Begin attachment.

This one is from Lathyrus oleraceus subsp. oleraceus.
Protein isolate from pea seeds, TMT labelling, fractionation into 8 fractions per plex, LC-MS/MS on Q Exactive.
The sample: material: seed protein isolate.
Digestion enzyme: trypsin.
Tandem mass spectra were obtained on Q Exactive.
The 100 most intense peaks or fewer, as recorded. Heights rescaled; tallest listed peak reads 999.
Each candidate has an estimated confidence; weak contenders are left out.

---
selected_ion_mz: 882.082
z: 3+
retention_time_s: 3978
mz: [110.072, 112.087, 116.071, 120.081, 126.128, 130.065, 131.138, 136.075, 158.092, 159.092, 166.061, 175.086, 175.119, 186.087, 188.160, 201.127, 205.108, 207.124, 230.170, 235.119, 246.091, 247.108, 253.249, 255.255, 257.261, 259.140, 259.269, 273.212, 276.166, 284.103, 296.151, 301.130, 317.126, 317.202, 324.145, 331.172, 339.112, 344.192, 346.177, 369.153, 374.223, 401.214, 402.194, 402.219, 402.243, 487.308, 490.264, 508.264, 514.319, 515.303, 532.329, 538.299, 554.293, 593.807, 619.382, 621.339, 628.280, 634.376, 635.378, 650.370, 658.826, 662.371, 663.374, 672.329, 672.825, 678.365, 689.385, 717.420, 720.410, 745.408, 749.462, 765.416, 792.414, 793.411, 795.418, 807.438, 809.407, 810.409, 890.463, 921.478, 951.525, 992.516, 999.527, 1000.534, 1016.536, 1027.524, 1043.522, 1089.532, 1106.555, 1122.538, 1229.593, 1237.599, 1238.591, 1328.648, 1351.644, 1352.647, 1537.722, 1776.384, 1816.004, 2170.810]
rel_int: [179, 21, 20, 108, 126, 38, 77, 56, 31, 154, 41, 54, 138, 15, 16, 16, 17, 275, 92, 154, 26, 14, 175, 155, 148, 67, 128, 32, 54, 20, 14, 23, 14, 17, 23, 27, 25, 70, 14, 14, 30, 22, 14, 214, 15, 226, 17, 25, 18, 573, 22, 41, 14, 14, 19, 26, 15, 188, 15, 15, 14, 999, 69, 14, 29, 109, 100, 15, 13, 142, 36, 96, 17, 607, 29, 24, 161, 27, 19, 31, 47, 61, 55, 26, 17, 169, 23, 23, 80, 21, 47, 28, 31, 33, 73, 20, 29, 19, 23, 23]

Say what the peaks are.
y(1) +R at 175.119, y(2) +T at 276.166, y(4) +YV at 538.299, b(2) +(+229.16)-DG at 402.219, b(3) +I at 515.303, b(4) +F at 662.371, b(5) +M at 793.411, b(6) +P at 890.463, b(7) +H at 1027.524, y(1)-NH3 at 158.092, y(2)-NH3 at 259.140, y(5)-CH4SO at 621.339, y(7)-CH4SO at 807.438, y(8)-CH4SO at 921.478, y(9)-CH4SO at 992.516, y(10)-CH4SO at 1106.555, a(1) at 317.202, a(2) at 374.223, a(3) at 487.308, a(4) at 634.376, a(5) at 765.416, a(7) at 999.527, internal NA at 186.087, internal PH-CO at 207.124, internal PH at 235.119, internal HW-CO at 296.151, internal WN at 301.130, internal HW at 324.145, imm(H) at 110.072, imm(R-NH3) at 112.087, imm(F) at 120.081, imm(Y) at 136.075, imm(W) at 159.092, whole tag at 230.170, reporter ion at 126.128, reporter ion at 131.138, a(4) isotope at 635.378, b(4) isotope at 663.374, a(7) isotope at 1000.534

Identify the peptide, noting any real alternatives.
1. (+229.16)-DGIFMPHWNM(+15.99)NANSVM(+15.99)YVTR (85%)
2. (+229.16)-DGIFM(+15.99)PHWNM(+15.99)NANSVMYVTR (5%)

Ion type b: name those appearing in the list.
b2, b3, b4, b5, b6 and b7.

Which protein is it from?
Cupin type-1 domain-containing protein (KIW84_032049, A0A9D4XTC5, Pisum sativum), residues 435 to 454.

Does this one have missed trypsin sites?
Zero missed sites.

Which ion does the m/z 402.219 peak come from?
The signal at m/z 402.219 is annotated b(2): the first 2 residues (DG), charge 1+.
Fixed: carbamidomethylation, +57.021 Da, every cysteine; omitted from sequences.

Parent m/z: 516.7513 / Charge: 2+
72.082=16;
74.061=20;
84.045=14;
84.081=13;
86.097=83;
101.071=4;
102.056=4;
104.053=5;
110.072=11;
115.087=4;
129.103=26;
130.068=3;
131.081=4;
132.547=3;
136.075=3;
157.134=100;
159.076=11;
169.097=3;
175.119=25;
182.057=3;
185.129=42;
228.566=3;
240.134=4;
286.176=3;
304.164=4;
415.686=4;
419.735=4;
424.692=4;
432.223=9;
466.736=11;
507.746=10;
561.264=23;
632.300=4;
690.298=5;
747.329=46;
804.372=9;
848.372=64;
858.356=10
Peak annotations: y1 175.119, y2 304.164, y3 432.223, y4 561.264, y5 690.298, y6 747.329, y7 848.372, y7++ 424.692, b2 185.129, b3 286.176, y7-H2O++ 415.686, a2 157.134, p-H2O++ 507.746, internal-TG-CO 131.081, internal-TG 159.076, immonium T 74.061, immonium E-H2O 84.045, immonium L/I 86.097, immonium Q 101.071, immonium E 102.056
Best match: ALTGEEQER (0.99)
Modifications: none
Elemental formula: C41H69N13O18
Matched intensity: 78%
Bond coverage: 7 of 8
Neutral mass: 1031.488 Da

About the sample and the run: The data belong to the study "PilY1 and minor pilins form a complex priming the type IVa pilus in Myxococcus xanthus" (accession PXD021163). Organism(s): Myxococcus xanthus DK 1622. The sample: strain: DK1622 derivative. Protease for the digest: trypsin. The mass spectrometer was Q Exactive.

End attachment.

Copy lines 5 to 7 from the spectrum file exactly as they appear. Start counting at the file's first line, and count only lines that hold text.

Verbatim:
Tandem mass spectra were obtained on Q Exactive.
The 100 most intense peaks or fewer, as recorded. Heights rescaled; tallest listed peak reads 999.
Each candidate has an estimated confidence; weak contenders are left out.